Handsome Devil William S. Burroughs, Smiling

William Burroughs in his flat, London, 1971. Photo by Baron Wolman

(Via).

Häxan: Witchcraft Through the Ages (Full Film with Narration by William Burroughs)

Tarzan (Via William Burroughs)

tarzan

“Tarzan Based on the works of Burroughs”— Comic by Kelly Shane & Woody Compton, part of their Is This Tomorrow? series.

JG Ballard on on Psychoactive Drugs and William Burroughs

From JG Ballard’s interview with The Paris Review; the Martin Bax novel he mentions, The Hospital Ship, is worth your time if you can find it:

INTERVIEWER

Speaking of stimulation, did any of the psychoactive drugs of the sixties give you any clues for your writing?

BALLARD

I suppose I’m a medium-to-heavy drinker, but I haven’t taken any drugs since one terrifying LSD trip in 1967. A nightmarish mistake. It opened a vent of hell that took years to close and left me wary even of aspirin. Visually it was just like my 1965 novel, The Crystal World, which some people think was inspired by my LSD trip. It convinced me that a powerful and obsessive enough imagination can reach, unaided, the very deepest layers of the mind. (I take it that beyond LSD there lies nothing.) Imagination is the shortest route between any two conceivable points, and more than equal to any physical rearrangement of the brain’s functions.

INTERVIEWER

Back in the sixties, Martin Bax and yourself, as editors of Ambit magazine, ran a drug competition.

BALLARD

Dr. Bax and I ran a competition in Ambit for the best prose or poetry written under the influence of drugs, and it produced a lot of interesting material. In general, cannabis was the best stimulant, though some good pieces came out of LSD. In fact, the best writing of all was done by Ann Quin, under the influence of the contraceptive pill.

INTERVIEWER

Dr. Bax is a novelist as well, isn’t he?

BALLARD

Martin is a physician, a research pediatrician, and consultant to a London hospital, and his book The Hospital Ship (published in the States by New Directions) is the most remarkable and original novel I’ve come across since reading William Burroughs.

INTERVIEWER

Burroughs wrote an eccentric and laudatory, in its way, introduction to the American edition of Atrocity Exhibition. Do you know him?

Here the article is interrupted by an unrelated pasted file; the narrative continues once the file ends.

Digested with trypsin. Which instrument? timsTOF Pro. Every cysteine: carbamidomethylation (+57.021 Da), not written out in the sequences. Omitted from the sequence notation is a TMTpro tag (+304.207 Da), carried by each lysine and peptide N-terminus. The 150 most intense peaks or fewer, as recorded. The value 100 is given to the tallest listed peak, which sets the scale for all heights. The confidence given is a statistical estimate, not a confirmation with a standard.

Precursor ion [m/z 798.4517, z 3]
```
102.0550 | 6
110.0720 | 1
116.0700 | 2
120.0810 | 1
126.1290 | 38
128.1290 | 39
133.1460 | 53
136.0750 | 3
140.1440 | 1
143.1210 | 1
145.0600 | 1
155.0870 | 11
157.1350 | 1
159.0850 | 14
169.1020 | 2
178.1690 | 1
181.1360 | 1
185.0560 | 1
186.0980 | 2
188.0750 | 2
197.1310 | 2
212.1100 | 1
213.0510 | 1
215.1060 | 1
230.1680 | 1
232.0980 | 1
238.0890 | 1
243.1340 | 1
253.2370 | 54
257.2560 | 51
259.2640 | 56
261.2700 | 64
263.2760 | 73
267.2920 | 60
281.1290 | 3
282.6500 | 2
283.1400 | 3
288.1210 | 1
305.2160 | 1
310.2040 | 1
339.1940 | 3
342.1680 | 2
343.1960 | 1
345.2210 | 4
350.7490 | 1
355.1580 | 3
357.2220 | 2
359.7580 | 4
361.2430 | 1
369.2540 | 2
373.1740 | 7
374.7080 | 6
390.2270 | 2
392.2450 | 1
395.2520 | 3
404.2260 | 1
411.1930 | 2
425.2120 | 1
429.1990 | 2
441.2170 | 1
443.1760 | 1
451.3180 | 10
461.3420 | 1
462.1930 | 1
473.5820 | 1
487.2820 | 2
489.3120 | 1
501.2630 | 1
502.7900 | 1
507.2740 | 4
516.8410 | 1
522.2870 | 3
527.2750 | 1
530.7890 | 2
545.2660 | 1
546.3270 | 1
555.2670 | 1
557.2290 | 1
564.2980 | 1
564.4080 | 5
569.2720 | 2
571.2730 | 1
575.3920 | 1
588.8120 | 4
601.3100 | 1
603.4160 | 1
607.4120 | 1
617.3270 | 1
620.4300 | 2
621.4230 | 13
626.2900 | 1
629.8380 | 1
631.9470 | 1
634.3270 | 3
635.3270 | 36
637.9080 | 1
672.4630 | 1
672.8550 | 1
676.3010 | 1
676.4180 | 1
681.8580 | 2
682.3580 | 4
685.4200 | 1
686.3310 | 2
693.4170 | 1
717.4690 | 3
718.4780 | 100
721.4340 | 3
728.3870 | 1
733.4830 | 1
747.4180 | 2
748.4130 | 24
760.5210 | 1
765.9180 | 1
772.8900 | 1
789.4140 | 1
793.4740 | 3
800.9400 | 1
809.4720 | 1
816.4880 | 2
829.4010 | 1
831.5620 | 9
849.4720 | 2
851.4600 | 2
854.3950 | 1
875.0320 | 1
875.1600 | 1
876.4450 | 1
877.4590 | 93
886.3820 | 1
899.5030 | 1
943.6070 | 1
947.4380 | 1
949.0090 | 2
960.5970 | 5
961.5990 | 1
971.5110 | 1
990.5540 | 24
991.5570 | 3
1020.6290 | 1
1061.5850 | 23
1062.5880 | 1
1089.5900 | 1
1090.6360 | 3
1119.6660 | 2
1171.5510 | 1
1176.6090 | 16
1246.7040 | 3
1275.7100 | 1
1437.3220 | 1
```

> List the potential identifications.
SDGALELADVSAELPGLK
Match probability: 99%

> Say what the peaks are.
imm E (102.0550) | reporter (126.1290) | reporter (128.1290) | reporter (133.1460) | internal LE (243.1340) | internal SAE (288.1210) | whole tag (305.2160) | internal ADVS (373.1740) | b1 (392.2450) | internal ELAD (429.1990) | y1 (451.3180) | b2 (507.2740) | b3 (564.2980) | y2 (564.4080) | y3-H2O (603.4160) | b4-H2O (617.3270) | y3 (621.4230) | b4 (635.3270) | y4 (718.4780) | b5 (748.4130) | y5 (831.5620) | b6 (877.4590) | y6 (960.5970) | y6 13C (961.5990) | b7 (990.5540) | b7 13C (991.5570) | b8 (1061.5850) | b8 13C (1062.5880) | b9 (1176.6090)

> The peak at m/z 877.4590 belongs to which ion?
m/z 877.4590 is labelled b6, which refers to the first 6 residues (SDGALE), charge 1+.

BALLARD

Burroughs, of course, I admire to the other side of idolatry, starting with Naked Lunch, then Ticket, Soft Machine, and Nova Express. I’m less keen on his later books. In his way he’s a genius. It’s a pity that his association with drugs and homosexuality has made him a counterculture figure, but I suppose his real links are with Jack Kerouac, Allen Ginsberg, and the Beats. Still, I think he’s much more of an establishment figure, like Dean Swift, with a despairing disgust for the political and professional establishments of which he is a part. I have met Burroughs quite a few times over the last fifteen years, and he always strikes me as an upper-class Midwesterner, with an inherent superior attitude towards blacks, policemen, doctors, and small-town politicians, the same superior attitude that Swift had to their equivalents in his own day, the same scatological obsessions and brooding contempt for middle-class values, thrift, hard work, parenthood, et cetera, which are just excuses for petit-bourgeois greed and exploitation. But I admire Burroughs more than any other living writer, and most of those who are dead. It’s nothing to do with his homosexual bent, by the way. I’m no member of the “homintern,” but a lifelong straight who prefers the company of women to most men. The few homosexual elements in Crash and Atrocity Exhibition, fucking Reagan, et cetera, are there for reasons other than the sexual—in fact, to show a world beyond sexuality, or, at least beyond clear sexual gender.

“A Thanksgiving Prayer” — William S. Burroughs

Charles Burns Enriches His Wonderfully Weird Trilogy with The Hive